In the official Smithsonian report, Cyrus Thomas records this burial as “a skeleton, measuring 7½ feet in length and 19 inches across the shoulders” (1, p. 426). Norris’ comments in The Saint Paul Globe include remarks concerning this burial, which clarify that the measurement of “19 inches” was actually made across the breast, since the weight of several mica artifacts had crushed one of the shoulders.

Besides the gorget, bracelets, and mica, the burial also featured three spear points, a hematite celt, an ax, and one hundred and thirty-two shell beads, which were wrapped around the head, neck and hips. Norris observed that the body had been wrapped in hide and hermetically sealed in clay before being placed in the bark coffin. Four more burials of medium sized adults were found in bark coffins in the corners of the timber tomb. If Norris’ description of the Great Smith Mound is accurate, then the timber structure represents a dramatic elaboration of the log tombs usually found in Adena mounds. A more typical Adena log tomb was found in Mound 22 at Charleston, being 8 feet long, 3 feet wide, and 3 feet deep containing a single skeleton (2).

Some of the Earthwork enclosures at the Charleston Mound Group exhibited traits resembling features from Adena sites in Indiana and the Muskingum Valley in Ohio. Enclosure G in Dunbar consisted of an earth bank in the shape of a parallelogram, 420 feet long and 150 feet wide, featuring an inner ditch running the length of the wall and an opening or entrance at the south. At the time of the Smithsonian survey, the earth wall was still 8-10 feet high above the ditch in some areas (1). The eastern face of the enclosure fronted a small ravine overlooking a stream. An ancient well had been built into this wall, lined with flat angular stones. Norris observed that (presumably during rain), water flowed through the inner ditch, into the well and then down into the ravine. Also found in the eastern wall was a pit 6 feet in diameter and 7 feet deep, with burned clay lining the sides. The pit contained traces of decayed maize, wood, and pottery shards. Still another smaller pit 6 feet north of the larger one contained numerous perforated disc and shell beads.

Several archaeologists have suggested that Woodland enclosures may have incorporated the use of water in a ritualized or mythic context (3). If the Enclosure G parallelogram had been an important ritual site incorporating the ceremonial use of water and the deposition of exotic goods, then it may be significant that six burials in stone cist tombs were found surrounding the site (1). The stone cist burials are very similar to those noted from Fort Ancient culture sites, which post date the Adena occupations at Charleston by well over a millennium. Perhaps the Charleston Mound Group retained its reputation as sacred space long after the end of the Adena Culture.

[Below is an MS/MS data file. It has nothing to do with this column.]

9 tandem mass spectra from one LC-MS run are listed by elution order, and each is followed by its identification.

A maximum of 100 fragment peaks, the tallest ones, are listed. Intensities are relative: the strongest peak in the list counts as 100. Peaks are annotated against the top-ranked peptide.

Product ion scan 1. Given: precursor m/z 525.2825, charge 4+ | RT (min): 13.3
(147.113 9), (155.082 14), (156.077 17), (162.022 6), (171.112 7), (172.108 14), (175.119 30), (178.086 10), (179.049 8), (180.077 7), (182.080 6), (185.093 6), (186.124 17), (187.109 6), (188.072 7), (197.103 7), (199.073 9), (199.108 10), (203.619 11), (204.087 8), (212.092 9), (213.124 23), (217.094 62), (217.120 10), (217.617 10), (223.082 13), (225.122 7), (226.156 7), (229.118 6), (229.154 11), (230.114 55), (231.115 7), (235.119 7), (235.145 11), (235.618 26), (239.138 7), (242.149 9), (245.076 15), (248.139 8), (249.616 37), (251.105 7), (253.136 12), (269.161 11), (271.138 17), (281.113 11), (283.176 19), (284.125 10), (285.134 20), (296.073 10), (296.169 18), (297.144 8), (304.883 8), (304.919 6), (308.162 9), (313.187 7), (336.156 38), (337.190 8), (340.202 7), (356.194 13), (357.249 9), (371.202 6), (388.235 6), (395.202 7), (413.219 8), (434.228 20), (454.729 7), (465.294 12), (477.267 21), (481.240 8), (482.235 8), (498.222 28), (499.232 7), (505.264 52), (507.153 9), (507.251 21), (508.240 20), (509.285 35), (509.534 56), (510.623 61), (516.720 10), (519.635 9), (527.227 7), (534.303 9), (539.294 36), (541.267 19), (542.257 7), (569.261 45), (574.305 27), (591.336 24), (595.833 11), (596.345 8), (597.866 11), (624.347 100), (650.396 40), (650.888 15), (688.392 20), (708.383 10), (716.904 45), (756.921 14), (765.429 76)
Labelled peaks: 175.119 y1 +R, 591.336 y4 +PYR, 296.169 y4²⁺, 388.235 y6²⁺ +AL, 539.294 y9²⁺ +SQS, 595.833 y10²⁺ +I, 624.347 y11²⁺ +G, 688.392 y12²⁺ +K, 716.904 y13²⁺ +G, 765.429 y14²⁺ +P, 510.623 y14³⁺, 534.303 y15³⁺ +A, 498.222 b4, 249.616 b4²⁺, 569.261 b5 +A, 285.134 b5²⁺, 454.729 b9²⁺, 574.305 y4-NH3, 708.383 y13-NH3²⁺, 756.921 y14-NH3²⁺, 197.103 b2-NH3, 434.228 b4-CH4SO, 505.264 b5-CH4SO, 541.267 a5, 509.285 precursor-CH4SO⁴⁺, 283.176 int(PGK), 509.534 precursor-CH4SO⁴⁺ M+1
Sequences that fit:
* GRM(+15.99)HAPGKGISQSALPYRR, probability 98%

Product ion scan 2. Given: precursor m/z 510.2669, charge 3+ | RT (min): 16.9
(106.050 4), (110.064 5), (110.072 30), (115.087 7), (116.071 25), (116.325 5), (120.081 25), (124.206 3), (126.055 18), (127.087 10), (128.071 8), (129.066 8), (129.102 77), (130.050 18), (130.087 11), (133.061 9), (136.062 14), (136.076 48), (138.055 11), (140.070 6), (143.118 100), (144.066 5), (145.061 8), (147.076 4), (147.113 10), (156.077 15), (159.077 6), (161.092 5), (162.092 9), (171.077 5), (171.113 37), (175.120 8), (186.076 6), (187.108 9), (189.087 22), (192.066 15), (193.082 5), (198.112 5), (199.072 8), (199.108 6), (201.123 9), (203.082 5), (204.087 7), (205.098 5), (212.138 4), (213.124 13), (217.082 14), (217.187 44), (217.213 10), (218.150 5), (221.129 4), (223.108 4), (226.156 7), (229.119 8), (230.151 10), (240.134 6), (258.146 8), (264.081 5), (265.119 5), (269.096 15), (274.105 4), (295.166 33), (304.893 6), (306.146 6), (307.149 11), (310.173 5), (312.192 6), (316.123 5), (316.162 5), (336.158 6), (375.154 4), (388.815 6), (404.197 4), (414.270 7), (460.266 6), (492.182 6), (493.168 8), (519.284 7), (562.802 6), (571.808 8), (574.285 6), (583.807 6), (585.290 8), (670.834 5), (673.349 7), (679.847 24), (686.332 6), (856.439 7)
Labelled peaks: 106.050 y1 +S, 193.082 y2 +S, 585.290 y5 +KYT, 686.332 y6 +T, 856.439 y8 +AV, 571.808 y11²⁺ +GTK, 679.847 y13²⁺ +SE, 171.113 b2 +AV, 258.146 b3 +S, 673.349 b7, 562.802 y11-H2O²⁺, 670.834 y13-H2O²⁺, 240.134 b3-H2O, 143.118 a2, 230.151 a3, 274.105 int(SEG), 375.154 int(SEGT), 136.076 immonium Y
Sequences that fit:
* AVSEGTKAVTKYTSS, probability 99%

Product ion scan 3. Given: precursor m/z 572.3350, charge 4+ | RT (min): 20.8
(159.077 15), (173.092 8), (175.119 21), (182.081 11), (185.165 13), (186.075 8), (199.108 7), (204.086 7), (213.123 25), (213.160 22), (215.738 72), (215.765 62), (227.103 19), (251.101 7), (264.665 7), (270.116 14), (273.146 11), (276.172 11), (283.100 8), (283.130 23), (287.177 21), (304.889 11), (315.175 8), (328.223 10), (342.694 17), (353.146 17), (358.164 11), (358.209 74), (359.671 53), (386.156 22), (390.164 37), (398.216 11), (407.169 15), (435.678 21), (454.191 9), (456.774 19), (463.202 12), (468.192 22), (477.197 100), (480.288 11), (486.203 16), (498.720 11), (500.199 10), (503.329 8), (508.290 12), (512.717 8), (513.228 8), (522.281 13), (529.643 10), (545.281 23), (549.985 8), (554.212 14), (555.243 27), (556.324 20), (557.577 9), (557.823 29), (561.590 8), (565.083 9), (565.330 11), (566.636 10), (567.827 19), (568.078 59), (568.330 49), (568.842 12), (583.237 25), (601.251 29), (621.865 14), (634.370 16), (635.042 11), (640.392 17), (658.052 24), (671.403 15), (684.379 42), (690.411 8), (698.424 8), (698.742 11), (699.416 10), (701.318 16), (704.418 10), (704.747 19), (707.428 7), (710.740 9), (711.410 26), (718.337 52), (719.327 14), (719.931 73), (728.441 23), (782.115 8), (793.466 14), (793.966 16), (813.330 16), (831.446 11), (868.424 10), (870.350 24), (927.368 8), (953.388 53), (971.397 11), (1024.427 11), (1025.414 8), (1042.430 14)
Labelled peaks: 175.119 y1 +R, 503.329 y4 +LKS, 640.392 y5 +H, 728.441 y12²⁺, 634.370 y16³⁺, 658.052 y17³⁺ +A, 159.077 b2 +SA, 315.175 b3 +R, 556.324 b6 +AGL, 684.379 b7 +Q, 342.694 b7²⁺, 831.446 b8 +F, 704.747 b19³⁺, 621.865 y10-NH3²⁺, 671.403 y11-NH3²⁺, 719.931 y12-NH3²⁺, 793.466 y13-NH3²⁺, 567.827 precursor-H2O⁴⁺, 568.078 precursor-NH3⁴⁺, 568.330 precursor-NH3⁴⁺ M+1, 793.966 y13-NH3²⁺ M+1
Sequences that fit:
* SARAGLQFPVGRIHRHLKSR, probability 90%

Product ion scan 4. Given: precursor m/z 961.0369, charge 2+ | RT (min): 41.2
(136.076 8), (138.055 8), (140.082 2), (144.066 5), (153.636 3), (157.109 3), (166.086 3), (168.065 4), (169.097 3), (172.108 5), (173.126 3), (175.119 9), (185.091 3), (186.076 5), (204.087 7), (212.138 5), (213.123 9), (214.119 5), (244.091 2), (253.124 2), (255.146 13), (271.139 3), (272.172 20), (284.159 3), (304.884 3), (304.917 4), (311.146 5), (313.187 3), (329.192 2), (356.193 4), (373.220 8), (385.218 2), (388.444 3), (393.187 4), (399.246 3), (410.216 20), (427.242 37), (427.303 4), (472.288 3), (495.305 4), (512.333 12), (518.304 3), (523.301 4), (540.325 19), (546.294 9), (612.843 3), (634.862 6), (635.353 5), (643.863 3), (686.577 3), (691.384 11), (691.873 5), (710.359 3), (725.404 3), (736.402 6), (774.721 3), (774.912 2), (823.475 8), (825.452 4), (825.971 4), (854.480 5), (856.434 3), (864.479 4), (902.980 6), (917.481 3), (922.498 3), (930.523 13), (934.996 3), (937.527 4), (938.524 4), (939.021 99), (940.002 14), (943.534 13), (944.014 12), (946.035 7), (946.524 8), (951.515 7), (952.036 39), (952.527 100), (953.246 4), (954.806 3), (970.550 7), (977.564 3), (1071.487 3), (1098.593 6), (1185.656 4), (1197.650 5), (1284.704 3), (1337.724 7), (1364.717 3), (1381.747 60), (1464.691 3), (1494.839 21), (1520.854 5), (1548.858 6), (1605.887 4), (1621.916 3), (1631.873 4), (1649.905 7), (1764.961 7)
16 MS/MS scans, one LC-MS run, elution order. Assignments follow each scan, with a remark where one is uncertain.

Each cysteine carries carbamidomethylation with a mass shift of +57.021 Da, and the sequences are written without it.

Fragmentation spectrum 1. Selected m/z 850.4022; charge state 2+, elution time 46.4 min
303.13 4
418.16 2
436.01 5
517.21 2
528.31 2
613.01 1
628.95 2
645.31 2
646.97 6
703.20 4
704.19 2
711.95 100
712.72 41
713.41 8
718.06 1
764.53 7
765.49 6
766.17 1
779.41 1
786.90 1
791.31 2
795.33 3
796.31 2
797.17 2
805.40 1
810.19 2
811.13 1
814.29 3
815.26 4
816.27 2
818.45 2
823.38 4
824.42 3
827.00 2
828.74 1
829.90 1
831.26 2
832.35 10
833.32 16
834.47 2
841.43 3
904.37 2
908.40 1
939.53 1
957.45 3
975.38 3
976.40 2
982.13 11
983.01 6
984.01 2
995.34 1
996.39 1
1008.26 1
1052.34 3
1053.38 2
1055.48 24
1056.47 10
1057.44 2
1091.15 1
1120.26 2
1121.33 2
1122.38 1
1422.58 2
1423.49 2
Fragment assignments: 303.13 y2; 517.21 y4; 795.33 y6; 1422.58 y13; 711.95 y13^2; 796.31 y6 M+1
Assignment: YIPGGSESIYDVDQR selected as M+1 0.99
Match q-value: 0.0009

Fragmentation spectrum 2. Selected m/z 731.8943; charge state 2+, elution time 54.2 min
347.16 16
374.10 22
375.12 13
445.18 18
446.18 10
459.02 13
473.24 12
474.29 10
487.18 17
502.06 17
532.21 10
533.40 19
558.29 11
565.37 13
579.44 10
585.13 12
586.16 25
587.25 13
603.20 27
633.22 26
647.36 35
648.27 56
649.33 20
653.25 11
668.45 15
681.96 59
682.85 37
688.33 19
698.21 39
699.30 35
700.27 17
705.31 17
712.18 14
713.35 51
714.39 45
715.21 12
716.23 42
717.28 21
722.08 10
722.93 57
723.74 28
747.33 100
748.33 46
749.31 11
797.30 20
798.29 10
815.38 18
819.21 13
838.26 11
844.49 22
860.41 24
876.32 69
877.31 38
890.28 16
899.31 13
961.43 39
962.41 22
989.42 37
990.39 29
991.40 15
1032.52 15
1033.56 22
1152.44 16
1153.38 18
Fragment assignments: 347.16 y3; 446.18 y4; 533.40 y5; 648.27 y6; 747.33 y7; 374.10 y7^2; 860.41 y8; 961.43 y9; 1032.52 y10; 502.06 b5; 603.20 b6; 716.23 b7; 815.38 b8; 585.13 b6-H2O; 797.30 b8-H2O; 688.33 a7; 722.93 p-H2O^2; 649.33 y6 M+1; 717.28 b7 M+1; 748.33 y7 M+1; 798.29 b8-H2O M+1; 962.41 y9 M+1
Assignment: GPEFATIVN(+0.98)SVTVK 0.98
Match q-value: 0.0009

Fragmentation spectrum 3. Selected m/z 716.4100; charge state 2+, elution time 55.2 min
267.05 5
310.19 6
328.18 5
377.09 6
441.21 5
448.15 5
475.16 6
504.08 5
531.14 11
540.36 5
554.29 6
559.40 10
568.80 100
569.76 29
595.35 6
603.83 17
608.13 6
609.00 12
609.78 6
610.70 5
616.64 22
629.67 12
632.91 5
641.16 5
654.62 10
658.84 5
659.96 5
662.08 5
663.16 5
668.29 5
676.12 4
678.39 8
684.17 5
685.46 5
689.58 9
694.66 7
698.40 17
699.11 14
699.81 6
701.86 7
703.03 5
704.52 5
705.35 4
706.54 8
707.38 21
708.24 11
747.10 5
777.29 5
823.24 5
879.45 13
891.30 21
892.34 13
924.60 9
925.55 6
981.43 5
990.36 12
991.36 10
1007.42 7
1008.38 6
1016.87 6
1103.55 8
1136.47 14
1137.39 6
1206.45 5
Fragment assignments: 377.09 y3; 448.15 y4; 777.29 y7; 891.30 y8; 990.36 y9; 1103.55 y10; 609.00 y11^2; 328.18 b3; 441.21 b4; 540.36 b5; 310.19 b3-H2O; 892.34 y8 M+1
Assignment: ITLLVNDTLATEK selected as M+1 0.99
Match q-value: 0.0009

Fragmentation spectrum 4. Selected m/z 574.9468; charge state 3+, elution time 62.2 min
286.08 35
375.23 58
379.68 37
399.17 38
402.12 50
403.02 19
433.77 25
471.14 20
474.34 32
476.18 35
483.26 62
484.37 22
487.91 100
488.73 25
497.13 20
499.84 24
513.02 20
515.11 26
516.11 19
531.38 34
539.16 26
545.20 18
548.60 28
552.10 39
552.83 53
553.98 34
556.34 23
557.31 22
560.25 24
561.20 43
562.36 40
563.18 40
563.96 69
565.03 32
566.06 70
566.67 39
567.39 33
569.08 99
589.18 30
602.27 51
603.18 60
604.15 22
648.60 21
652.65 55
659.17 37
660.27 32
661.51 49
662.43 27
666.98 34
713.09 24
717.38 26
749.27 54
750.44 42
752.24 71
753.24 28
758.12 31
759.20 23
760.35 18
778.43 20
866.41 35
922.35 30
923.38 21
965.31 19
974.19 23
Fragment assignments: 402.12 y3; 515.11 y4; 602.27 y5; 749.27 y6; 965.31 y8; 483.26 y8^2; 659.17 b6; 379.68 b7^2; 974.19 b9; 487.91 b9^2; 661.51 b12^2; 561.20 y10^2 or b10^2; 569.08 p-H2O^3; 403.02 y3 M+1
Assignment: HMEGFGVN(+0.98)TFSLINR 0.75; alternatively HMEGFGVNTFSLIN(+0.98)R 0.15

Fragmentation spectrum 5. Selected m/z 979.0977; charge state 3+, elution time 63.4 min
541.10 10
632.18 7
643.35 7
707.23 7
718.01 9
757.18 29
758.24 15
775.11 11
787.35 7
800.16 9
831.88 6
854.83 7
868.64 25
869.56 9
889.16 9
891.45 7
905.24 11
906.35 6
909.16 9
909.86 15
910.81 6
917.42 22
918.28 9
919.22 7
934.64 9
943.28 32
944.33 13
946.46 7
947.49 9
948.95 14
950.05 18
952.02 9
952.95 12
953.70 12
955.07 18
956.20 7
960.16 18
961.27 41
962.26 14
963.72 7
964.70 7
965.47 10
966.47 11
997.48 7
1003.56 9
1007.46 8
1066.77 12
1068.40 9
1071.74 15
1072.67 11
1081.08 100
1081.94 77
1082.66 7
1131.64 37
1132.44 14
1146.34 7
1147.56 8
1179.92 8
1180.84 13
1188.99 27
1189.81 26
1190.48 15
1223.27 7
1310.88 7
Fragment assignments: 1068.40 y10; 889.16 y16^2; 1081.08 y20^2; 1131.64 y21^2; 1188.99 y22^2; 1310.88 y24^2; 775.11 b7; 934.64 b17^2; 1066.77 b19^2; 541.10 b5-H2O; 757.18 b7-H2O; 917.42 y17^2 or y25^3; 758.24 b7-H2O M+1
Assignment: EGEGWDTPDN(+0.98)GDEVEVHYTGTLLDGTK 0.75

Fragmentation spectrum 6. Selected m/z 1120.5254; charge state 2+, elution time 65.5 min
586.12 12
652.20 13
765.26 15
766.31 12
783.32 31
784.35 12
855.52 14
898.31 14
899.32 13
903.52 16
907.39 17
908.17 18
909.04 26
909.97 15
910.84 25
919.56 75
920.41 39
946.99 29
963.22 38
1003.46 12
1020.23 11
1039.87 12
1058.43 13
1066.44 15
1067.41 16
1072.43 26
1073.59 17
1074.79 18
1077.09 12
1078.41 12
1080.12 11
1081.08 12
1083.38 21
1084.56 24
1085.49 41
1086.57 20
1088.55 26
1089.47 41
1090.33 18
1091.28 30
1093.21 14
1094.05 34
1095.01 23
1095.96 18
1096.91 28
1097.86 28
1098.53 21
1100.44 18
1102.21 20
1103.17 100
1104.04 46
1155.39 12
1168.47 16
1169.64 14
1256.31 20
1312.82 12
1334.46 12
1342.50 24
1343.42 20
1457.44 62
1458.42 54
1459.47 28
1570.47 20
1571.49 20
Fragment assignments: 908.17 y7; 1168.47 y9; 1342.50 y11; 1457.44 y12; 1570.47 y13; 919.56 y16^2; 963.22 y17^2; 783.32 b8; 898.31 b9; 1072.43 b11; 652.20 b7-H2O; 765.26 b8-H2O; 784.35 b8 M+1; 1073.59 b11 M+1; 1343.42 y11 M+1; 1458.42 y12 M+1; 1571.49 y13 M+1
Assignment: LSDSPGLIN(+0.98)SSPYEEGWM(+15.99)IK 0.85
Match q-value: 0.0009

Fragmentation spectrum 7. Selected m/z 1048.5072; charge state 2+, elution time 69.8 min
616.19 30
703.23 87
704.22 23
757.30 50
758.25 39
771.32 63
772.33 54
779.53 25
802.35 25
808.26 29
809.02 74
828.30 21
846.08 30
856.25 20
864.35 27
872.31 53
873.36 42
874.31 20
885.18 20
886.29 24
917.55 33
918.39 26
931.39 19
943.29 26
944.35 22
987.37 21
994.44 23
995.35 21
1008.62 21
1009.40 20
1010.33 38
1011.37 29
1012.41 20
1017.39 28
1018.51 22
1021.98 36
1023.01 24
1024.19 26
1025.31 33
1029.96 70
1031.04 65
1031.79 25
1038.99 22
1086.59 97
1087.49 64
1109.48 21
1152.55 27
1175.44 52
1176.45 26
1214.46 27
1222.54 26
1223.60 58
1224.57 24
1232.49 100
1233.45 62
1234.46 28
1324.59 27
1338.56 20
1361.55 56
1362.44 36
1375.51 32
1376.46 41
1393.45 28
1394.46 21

Evidence of the ritualized use of water was also found at the Spring Hill Enclosure at Charleston, located on a bluff 100 feet above the Kanawha Valley. The Spring Hill enclosure consisted of a semicircular formation composed of a straight embankment fronting the edge of the bluff and a horseshoe shaped wall encompassing around twenty acres, surrounding at least three natural springs (2). The embankments featured alternating exterior and interior ditches, and were lined with boulders on the inside (2). There were two openings to the enclosure, each featuring a conical mound, numbered 10 and 11. Norris made the following discovery in Mound 11:

"In the center, 3 feet below the surface, was a vault 8 feet long and 3 feet wide. In the bottom of this, among the decayed fragments of bark wrappings, lay a skeleton fully 7 feet long, extended at full length on the back, head west. Lying in a circle immediately above the hips were fifty-two perforated shell disks…" (1, pp. 418-419)


1. 12th Annual Report of the Bureau of Ethnology to the Secretary of the Smithsonian Institution, ed. Cyrus Thomas, Washington, 1894.
2. P.W. Norris Mound Excavations, Smithsonian Manuscript 2400.
3. See for example, Robert L. Hall, “Ghosts, Water Barriers, Corn, and Sacred Enclosures in the Eastern Woodlands”, American Antiquity, July 1976.



Edited 1 time(s). Last edit at 15-Mar-18 22:12 by Jason Jarrell.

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Extraordinary Adena Mounds and Earthworks at Charleston, West Virginia 2328 Jason Jarrell 15-Mar-18 22:02
Re: Extraordinary Adena Mounds and Earthworks at Charleston, West Virginia 453 Aine 19-Mar-18 21:32
Re: Extraordinary Adena Mounds and Earthworks at Charleston, West Virginia 454 poster72 21-Mar-18 18:54
Re: Extraordinary Adena Mounds and Earthworks at Charleston, West Virginia 725 michael seabrook 23-Mar-18 12:08